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He Loved Beer and Bikes, So He Started His Own Tour Company to Combine Them

Beer 1Asking Stephen C. Johnson to name his favorite beer would be like asking a parent to pick their favorite child; you simple cannot isolate one when you enjoy them all equally.

Johnson is the owner and creator of Motor City Brew Tours, a company that creates and leads guided tours to Michigan’s many breweries. Johnson’s slogan is simple, but it says it all: “We Take You to Beer.” And, much like a parent, it is a job he takes very seriously.

Well, not too seriously. After all, this is beer we’re talking about. It is the kind of beverage that inspires good conversation, fun times and an overall relaxed time.

“A typical brewery bus tour is a guided bus or walking tour to three different breweries. We sample different beers, go on guided tours at each brewery and feed you along the way,” Johnson said. “You get to interact with our Michigan craft beer centric tour guide who is with the tour group the entire time. We also offer bus transportation to local beer festivals throughout the year.”

beer 3Johnson through The History Press also recently published “Detroit Beer – A History of Brewing in the Motor City.” The book chronicles Detroit beer history from the 1800s up to prohibition, during the rise & fall of big beer and through the current craft beer boom. Profiles and interviews with more than 50 breweries and contains 80 historic pictures.

And it’s not just beer, although that is the main focus. Johnson introduces his guests to all of the great brews that Michigan makes, such as cider, mead and spirits. Everything is Michigan made, and Johnson said he prefers it that way. Keeping his tour company smaller helps him maintain the high-quality experience he has sought after from Day One, Johnson said.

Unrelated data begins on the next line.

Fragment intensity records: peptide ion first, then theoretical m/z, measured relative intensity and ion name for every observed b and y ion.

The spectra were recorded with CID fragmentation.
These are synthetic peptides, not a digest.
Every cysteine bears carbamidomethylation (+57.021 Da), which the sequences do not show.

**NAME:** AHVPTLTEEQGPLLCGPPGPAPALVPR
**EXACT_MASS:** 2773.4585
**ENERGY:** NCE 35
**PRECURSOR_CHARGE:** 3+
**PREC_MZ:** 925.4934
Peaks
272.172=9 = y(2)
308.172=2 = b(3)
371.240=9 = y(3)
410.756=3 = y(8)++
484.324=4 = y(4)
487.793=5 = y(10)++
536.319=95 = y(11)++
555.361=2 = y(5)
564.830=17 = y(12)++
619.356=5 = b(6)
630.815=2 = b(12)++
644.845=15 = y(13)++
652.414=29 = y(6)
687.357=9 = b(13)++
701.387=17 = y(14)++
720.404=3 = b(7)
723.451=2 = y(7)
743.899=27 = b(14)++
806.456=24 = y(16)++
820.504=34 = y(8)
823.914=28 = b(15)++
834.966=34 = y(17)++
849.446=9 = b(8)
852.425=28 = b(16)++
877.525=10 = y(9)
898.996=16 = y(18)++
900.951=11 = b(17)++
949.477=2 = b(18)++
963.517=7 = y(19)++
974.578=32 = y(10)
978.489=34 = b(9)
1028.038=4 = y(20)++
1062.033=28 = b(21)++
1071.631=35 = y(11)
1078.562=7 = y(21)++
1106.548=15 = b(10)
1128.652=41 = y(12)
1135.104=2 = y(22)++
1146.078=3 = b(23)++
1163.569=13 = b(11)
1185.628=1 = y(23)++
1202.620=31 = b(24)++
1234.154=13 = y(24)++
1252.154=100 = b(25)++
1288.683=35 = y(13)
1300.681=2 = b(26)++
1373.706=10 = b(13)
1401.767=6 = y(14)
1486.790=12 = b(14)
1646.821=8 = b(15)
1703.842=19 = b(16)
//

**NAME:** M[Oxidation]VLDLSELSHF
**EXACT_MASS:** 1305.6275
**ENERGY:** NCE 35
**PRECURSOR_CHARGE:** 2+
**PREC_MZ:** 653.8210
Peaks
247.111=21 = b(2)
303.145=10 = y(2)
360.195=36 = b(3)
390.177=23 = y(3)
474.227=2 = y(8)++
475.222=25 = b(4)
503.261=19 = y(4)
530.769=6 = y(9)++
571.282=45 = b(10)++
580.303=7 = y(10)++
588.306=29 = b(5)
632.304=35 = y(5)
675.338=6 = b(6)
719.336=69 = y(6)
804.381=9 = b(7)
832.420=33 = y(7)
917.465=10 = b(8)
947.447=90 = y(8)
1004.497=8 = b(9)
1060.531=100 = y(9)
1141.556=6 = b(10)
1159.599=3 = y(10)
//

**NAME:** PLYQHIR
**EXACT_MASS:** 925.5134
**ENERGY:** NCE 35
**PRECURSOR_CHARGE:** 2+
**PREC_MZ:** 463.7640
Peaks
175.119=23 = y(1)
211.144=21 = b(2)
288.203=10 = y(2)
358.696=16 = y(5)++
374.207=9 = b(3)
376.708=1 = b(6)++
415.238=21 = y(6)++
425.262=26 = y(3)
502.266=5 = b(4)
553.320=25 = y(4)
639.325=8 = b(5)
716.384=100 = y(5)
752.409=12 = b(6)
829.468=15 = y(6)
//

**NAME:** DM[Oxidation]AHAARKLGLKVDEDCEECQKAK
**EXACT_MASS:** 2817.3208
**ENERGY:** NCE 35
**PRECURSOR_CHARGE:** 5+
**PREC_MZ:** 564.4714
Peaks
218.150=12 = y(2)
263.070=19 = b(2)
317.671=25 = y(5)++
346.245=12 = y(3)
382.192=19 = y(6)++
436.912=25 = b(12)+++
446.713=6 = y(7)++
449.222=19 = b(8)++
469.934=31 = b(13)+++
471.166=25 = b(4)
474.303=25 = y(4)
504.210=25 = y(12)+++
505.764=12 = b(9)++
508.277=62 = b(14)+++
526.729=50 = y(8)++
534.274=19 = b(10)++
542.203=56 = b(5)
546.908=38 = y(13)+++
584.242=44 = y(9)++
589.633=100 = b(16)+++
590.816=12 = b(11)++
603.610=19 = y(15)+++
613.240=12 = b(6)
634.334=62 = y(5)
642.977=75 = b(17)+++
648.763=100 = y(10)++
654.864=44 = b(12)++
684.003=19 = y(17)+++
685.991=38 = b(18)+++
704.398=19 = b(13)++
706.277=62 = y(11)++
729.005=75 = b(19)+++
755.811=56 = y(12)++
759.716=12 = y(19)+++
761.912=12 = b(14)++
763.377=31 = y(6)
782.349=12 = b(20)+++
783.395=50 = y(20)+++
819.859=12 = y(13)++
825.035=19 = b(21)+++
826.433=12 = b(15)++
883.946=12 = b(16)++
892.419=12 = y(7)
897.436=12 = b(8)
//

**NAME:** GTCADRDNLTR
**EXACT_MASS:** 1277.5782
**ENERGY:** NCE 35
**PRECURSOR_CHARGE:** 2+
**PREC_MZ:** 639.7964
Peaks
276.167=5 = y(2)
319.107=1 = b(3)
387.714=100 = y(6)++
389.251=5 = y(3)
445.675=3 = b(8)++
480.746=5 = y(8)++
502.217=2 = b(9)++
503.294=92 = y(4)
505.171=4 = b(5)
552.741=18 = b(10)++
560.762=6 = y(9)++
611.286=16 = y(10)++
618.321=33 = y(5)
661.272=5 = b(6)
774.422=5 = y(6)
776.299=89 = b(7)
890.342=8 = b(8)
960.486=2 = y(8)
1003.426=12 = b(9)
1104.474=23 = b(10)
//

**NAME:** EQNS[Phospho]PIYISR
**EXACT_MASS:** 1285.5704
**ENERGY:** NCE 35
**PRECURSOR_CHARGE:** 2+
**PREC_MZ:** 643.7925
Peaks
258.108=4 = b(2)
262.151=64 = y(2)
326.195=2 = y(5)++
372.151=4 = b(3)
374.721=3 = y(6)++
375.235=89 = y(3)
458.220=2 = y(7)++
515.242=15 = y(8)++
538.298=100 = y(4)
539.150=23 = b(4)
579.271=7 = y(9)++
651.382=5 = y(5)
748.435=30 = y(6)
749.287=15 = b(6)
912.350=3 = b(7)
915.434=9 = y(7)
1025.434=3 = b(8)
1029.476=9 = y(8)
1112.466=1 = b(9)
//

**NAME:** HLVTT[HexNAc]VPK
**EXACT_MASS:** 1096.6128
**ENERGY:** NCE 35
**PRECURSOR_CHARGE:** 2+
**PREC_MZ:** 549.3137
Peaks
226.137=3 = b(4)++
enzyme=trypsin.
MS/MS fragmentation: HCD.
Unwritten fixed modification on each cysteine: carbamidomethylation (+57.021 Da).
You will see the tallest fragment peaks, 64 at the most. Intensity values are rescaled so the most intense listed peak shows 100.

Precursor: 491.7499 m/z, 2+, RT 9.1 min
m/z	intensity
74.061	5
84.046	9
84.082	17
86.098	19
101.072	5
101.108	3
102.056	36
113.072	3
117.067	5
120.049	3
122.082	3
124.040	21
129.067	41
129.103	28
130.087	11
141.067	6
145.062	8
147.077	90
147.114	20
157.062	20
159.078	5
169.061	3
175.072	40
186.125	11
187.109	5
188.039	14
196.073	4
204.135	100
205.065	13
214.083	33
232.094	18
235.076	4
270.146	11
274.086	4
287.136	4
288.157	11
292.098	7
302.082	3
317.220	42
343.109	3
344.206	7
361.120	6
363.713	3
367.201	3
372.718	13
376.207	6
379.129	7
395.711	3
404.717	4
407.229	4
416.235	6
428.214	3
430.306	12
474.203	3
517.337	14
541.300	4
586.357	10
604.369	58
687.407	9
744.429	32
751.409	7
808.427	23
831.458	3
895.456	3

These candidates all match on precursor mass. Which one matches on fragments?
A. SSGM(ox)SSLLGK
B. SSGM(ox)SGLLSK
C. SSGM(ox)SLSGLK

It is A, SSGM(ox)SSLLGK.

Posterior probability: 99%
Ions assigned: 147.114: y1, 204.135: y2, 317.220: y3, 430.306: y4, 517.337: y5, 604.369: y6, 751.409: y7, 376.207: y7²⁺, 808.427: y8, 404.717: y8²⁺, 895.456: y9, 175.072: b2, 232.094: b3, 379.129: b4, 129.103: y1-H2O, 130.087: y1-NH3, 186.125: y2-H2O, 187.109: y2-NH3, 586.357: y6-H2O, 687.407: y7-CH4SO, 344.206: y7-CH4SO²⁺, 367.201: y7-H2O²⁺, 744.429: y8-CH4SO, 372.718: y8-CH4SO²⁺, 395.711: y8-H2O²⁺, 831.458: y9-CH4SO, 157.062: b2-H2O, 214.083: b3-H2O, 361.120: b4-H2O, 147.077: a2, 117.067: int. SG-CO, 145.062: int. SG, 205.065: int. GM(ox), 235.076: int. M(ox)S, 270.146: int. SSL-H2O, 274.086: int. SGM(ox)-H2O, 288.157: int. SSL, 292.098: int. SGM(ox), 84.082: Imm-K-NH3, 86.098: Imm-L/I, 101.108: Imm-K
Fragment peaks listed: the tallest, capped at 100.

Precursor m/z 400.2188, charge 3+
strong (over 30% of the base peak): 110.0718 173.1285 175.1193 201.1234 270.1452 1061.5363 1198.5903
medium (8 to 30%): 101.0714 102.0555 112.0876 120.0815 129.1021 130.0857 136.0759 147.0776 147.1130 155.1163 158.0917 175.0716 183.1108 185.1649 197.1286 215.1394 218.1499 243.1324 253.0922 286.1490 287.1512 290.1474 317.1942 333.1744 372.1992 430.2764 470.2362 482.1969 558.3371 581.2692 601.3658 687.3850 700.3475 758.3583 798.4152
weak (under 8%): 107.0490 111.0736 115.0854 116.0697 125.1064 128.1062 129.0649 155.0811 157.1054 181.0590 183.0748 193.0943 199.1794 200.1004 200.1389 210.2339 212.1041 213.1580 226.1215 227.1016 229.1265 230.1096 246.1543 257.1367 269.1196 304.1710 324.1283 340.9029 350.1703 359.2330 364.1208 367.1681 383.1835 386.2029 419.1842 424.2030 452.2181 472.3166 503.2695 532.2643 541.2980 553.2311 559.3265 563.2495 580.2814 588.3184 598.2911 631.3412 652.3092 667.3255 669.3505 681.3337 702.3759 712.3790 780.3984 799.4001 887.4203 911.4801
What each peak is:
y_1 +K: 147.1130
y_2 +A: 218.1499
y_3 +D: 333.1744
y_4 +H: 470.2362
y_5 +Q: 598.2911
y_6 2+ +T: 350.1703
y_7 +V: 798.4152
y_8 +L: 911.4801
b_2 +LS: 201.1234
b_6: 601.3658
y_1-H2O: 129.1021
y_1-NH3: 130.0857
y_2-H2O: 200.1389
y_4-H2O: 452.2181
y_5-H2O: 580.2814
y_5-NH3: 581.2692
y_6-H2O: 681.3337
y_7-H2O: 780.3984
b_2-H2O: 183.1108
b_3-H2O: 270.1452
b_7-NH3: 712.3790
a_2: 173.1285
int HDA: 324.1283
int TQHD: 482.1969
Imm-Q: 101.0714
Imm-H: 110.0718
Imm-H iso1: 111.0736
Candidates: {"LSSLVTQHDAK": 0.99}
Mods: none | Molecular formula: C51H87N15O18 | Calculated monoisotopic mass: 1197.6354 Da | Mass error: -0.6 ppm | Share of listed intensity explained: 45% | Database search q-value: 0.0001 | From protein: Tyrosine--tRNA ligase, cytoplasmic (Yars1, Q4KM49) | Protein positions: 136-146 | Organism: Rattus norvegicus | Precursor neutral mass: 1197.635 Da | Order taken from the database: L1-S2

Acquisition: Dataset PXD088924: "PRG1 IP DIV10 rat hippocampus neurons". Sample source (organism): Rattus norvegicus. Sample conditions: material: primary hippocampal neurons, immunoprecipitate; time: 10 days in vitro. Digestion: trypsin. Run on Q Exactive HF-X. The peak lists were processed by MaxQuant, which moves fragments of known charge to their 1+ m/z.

Johnson, who formerly worked in the corporate world, says whenever he traveled for business or for personal reasons, he would add a brewery to his must-see list. He loved beer and exploring breweries so much that he figured other people would as well. He also loves to ride bikes, so he thought he could add bicycling to the mix at some point; that happened in 2011.

beer 2As a result, and with his wife’s cooperation, Johnson got the idea to start his own business in the spring of 2007. By 2009, Motor City Brew Tours was ready to roll. It is now his full-time job, and he employs a number of tour guides to help him take people of all ages, genders and backgrounds to visit Michigan’s craft breweries around the state.

“The split between men and women on my tours now is about 50-50. I always say that I get as many bachelorette parties as bachelor parties,” Johnson said. “Because of that, I’ve hired more female tour guides and my wife gets involved as well. … It brings in a diversity of ideas that I enjoy.”

The business has grown steadily as people’s interest in beer, brewing and the people who own breweries grew, Johnson said. He tries to make his tours a mix of educational elements and plain old tastings, letting his guests experience the venue, the brews and the other patrons as the bus or bike ride takes place.

“We call all of the tour experiences, part education and part social hour,” Johnson said. “We work with Michigan Breweries and have over 50 brewery partners! Since June 2009, we have taken more than 15,000 people to Michigan breweries.”

To expand the business, Johnson has added a variety of themes to his tours as well, including Prohibition, Corktown, Church and Auto History. The bike tours, which run May to September, also have proven popular, going around downtown Detroit to many historical sites, lunch and beer at a Michigan brewery at the end of the ride.

Karen Dybis

Karen is an editor and writer for Corp! Magazine. She graduated from the University of Michigan and has worked at The Mackinac Island Town Crier, The Kalamazoo Gazette, The (Adrian) Daily Telegram and The Oakland Press. Karen spent five years at The Detroit News as a business writer with stints in retail, workplace issues and personal finance. Dybis also was a blogger on Time magazine's "Assignment: Detroit" project.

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